Jag Talon

A blog about learning and web development.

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I find myself feeling frustrated that I don't have much time to do all the things that I want to do in the day, and yet I manage to consistently clock in two to three hours every single night just mindlessly browsing the Internet, flicking my thumbs on the screen as I lay in bed.

All that adds up to about 1095 hours in a year. Just last week I spent 19 hours staring at my phone as it likely hovered a few inches away from my face.

A screenshot of Screen Time. It's an app on my phone that shows how much time I've spent looking at things.

The irony wasn't lost on me when I happened to run into this article called “In Search of Lost Screen Time” on—you guessed it—my phone. It turns out that I'm in the company of 253 million Americans spending all their time and money hunched over their phones.

More than three-quarters of all Americans own a smartphone. In 2018 those 253 million Americans spent $1,380 and 1,460 hours on their smartphone and other mobile devices. That’s 91 waking days; cumulatively, that adds up to 370 billion waking American hours and $349 billion.

In “How To Break Up With Your Phone”, Catherine Price explains why most apps on your phone are made to be addicting—especially the ones that you don't pay for. They're designed to give you variable rewards like a slot machine in your pocket, tricking and taking advantage of how your brain works.

I've somehow managed to kill my addiction to Instagram and Twitter, but I've found that I've only replaced it with other websites like Reddit. I honestly didn't even realize that I was addicted to surfing the web because it seemed pretty normal to me to veg out and look at my phone for a bit after a long day. But I noticed that I haven't been sleeping well most nights, and that I haven't been able to stop myself going off on an Internet rabbit hole whenever a question popped into my head.

A screenshot of my RescueTime dashboard. It says that I've been mostly productive except for when I read some articles on the web.

So last week I started to use software tools to block or limit my browsing habits like RescueTime on my laptop and Screen Time on my phone. It hasn't been easy. I'm finding that I'm more irritable than usual, and I always catch myself literally reaching for my phone whenever I feel the tiniest bit of boredom.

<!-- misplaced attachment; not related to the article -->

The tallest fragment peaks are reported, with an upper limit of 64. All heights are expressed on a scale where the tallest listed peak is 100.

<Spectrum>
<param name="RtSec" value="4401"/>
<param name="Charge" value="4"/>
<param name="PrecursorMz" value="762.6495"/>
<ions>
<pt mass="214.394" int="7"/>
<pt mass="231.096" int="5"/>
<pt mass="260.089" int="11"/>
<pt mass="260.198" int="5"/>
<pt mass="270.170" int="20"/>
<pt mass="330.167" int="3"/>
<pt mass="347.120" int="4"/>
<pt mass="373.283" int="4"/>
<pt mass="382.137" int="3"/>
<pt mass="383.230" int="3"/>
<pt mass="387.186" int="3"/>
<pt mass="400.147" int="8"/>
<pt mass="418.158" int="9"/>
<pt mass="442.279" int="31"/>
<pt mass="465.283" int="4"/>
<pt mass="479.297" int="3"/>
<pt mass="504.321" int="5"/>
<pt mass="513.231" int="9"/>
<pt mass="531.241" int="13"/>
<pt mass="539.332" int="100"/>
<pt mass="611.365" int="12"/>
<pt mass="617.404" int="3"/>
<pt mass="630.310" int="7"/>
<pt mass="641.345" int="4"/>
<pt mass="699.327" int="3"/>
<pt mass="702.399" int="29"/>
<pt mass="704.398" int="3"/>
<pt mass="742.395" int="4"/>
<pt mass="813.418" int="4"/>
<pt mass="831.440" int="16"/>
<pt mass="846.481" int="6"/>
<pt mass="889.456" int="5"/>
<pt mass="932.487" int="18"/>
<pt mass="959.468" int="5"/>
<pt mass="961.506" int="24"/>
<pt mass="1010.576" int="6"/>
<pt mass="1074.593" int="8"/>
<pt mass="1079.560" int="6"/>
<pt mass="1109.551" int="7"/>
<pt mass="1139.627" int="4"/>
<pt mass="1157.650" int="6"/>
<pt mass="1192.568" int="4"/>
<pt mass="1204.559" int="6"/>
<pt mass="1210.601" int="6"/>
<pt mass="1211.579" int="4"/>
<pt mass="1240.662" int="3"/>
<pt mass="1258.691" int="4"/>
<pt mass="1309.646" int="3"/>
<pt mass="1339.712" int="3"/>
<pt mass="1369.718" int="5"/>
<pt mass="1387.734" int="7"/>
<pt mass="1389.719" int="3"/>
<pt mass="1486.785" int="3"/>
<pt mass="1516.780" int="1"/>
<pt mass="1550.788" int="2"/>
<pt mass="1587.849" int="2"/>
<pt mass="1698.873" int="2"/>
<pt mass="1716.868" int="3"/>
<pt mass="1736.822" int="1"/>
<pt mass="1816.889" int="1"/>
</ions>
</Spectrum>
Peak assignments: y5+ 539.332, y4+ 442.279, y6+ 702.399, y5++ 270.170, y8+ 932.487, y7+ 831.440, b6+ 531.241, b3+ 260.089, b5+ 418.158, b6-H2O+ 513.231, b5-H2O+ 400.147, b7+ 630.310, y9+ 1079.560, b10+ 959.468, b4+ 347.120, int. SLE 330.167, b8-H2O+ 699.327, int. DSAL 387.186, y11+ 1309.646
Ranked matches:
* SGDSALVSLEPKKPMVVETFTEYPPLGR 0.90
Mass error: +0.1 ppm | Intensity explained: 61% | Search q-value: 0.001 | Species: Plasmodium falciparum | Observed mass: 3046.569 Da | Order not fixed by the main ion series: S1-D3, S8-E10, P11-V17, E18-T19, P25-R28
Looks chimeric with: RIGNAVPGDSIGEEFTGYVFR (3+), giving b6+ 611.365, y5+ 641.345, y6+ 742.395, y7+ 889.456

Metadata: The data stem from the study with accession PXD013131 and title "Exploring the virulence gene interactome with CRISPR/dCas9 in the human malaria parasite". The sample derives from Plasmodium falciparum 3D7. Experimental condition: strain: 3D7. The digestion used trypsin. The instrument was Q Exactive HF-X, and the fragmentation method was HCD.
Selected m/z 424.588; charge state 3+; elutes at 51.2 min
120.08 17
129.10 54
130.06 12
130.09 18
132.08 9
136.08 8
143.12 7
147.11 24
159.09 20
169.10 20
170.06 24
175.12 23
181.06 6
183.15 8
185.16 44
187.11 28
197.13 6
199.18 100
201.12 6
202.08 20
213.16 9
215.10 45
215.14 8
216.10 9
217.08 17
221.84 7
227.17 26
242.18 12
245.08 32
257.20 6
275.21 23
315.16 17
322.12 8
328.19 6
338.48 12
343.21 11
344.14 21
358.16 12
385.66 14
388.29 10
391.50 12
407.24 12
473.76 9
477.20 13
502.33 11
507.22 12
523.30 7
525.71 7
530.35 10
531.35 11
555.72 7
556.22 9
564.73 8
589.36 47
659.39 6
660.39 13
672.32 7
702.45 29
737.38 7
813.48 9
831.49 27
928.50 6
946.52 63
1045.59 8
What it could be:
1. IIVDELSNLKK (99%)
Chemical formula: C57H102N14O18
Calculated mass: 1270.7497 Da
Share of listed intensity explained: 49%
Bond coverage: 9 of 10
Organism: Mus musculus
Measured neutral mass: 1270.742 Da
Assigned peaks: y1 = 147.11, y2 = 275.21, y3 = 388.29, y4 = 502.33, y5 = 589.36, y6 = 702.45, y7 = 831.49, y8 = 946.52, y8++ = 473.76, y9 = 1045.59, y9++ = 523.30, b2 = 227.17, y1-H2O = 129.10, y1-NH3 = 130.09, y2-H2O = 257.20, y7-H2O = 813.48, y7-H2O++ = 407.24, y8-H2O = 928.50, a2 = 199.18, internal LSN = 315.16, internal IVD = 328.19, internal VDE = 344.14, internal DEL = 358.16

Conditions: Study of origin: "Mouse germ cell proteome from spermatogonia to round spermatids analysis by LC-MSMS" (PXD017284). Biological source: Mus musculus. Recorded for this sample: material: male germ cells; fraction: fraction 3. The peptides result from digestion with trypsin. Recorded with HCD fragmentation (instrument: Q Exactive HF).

I understand that it's going to take some time before I can curb my addiction—I've had a habit of falling down the Internet rabbit hole for most of my life (it probably started with a thing called StumbleUpon)—but my hope is that I can reclaim my time and to put more intention into what I do.

Dealing with this addiction has really cemented in my mind the very real effects that we in the software industry have on actual people. Also having read “Technically Wrong”, I'm seeing all the painful effects of our assumptions and unchecked biases on people on the other side of the screen.

And that includes us.

Buckets of spices on the racks. We see chili powder, salt-free chili powder, dark-roasted chili powder, and cayenne pepper.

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The store had large bins that are about the size of my torso, filled to the brim with spices and herbs and coffee and tea. It was a huge departure from what I was used to buying, but I was excited. I've only ever bought tiny glass bottles of spices that you find in most grocery stores, the ones with pictures of what the plant used to look like before they ended up getting ground up into fine powder.

It was overwhelming—I didn't know what to do in the moment. Which ones should I get? How much should I get? What do I even want to cook at home? I couldn't decide, and I was very close to getting ¼ lbs. of everything.